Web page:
Dozens of volcanoes are lurking underneath the ice of Antarctica, possibly making one part of the frozen continent the biggest volcanic region in the world.

Scientists reported in the Geological Society Special Publications that they have identified 91 new volcanoes below the surface of the West Antarctic Ice Sheet, after using topographical information from radar data to identify cone-shaped features sticking up into the ice. They were searching for peaks made out of basalt, an igneous rock that also makes up the tips of known volcanoes that push through to the surface.

“We propose that these edifices represent subglacial volcanoes,” the authors say, adding that their analysis has created an “inventory of West Antarctica’s subglacial volcanism.”

The 91 new finds were added to another almost 50 volcanoes already known to exist there.

Although the volcanoes cover a wide area, they are “especially concentrated and orientated” in a particular area central to the 2,200-mile-long West Antarctic rift system, a series of rifts in the ice where all of the continent’s most recently active volcanoes are located. It runs from the Ross Ice Shelf, the largest ice shelf on Antarctica, to the Antarctic Peninsula — the tentacle-like arm that reaches up toward the curling, southernmost tip of South America that lies about 650 miles away.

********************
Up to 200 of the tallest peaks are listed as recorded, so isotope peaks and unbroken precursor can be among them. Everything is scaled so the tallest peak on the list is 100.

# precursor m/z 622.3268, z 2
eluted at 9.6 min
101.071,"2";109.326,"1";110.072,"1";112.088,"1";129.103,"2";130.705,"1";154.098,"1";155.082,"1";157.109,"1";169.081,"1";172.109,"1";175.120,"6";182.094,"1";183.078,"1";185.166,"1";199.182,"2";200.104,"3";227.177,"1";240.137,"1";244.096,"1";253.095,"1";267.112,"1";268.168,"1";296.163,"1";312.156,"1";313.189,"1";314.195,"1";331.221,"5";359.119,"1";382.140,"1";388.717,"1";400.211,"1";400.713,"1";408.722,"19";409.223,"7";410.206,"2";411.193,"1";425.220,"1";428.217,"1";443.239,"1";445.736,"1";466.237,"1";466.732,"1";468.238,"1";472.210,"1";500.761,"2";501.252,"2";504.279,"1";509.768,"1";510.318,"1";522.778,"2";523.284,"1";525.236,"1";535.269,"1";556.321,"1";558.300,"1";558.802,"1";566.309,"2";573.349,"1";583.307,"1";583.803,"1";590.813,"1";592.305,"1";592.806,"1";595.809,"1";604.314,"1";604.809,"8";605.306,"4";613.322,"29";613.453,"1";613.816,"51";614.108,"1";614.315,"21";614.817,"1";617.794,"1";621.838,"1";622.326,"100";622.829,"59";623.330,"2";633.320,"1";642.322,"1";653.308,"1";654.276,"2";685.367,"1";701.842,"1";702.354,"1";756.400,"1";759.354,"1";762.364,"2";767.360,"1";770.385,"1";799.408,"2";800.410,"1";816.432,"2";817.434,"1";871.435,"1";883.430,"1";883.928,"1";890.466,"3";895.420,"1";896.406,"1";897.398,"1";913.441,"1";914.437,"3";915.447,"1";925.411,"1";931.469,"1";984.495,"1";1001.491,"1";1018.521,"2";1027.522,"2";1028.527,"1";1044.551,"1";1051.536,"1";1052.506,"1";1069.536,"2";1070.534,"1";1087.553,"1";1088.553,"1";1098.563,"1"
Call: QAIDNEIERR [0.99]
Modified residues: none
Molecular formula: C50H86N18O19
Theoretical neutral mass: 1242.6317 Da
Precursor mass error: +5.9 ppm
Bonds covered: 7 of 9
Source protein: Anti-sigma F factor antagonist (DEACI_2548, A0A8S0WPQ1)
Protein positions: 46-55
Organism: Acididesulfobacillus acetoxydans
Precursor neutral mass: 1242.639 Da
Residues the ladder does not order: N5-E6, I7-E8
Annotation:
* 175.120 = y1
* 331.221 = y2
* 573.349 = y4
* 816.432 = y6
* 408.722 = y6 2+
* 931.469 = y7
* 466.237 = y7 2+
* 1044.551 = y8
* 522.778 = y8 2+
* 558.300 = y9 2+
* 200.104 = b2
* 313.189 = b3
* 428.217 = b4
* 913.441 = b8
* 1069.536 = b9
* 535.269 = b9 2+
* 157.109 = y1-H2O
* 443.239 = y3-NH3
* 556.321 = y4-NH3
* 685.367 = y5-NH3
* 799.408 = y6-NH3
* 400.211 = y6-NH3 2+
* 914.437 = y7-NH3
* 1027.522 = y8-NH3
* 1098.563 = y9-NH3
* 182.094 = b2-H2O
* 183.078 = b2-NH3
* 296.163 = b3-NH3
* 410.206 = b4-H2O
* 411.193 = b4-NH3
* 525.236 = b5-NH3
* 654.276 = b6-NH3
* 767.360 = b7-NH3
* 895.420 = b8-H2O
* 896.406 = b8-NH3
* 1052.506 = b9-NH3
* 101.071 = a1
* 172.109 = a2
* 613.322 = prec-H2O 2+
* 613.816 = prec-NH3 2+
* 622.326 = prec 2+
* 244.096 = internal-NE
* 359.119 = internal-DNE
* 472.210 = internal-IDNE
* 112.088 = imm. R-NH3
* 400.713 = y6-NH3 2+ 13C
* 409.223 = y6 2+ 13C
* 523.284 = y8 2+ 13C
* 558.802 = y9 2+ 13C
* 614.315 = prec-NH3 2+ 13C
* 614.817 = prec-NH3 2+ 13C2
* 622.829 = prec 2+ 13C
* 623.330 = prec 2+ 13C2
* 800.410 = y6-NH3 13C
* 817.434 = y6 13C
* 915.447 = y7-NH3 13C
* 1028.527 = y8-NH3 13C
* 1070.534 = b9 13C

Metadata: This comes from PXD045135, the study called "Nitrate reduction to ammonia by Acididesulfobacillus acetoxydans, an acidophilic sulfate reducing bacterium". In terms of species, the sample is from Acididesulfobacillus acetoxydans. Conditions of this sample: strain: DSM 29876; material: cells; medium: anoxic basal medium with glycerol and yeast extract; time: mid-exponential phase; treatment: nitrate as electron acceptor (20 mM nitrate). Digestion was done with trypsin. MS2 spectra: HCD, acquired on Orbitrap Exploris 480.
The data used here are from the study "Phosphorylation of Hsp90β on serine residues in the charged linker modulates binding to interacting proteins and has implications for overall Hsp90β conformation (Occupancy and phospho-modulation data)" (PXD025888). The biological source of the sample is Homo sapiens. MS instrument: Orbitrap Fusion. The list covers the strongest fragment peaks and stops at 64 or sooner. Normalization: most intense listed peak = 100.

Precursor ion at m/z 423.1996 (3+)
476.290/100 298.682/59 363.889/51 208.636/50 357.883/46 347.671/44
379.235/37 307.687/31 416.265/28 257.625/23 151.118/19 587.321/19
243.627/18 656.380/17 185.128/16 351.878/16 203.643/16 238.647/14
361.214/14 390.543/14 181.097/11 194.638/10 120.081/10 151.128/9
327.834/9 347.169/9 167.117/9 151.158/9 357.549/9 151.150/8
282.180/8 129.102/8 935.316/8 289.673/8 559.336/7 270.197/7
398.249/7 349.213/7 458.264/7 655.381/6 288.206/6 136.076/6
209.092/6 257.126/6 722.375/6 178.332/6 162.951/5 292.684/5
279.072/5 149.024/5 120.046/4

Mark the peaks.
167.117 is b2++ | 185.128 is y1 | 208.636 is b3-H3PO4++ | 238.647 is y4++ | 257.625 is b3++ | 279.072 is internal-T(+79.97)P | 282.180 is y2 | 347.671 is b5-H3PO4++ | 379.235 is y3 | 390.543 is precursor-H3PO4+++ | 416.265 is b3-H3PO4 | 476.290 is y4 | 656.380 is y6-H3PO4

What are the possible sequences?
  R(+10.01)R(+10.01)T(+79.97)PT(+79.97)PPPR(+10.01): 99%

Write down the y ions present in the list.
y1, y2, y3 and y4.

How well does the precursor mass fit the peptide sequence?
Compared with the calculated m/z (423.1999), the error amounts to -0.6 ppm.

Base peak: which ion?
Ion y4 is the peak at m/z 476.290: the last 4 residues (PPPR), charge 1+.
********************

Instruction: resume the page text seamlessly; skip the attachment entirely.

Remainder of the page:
West Antarctica’s ice might be hiding the biggest volcanic region in the world. Pixabay, public domain

According to the study, the analysis gives a deeper look at an area that is not well understood from a volcanic standpoint, due to the ice cover. It may also help climate scientists who are investigating how Antarctica will change as global temperatures rise.

“Improving our understanding of subglacial volcanic activity across the province is important both for helping to constrain how volcanism and rifting may have influenced ice-sheet growth and decay over previous glacial cycles,” the study says, “and in light of concerns over whether enhanced geothermal heat fluxes and subglacial melting may contribute to instability of the West Antarctic Ice Sheet.”

The University of Edinburgh reported that the biggest of the volcanoes that the scientists have just discovered is as tall as Switzerland’s Eiger, a 13,000-foot mountain in the Alps. The volcanoes get as small as about 325 feet tall.

“The team’s results do not indicate whether the volcanoes are active, but should inform ongoing research into seismic monitoring in the area,” the university said. “Volcanic activity may increase if Antarctica’s ice thins, which is likely in a warming climate.”

Scientists identified 91 cone-shaped structures underneath ice in Antarctica that could be previously unknown volcanoes. Geological Society Special Publications

Previous research has suggested that historically Antarctica had more volcanic activity during warmer periods.

The volcanic region hiding under West Antarctica might be comparable to that of the volcanic region along the East African Rift System, which is thought to hold the densest distribution of volcanoes on Earth.

“It is fascinating to uncover an extensive range of volcanoes in this relatively unexplored continent,” researcher Robert Bingham said in the statement. “Better understanding of volcanic activity could shed light on their impact on Antarctica’s ice in the past, present and future, and on other rift systems around the world.”

A volcano hiding underneath the ice in West Antarctica might be as tall as the 13,000-foot mountain Eiger, in the Swiss Alps. Pixabay, public domain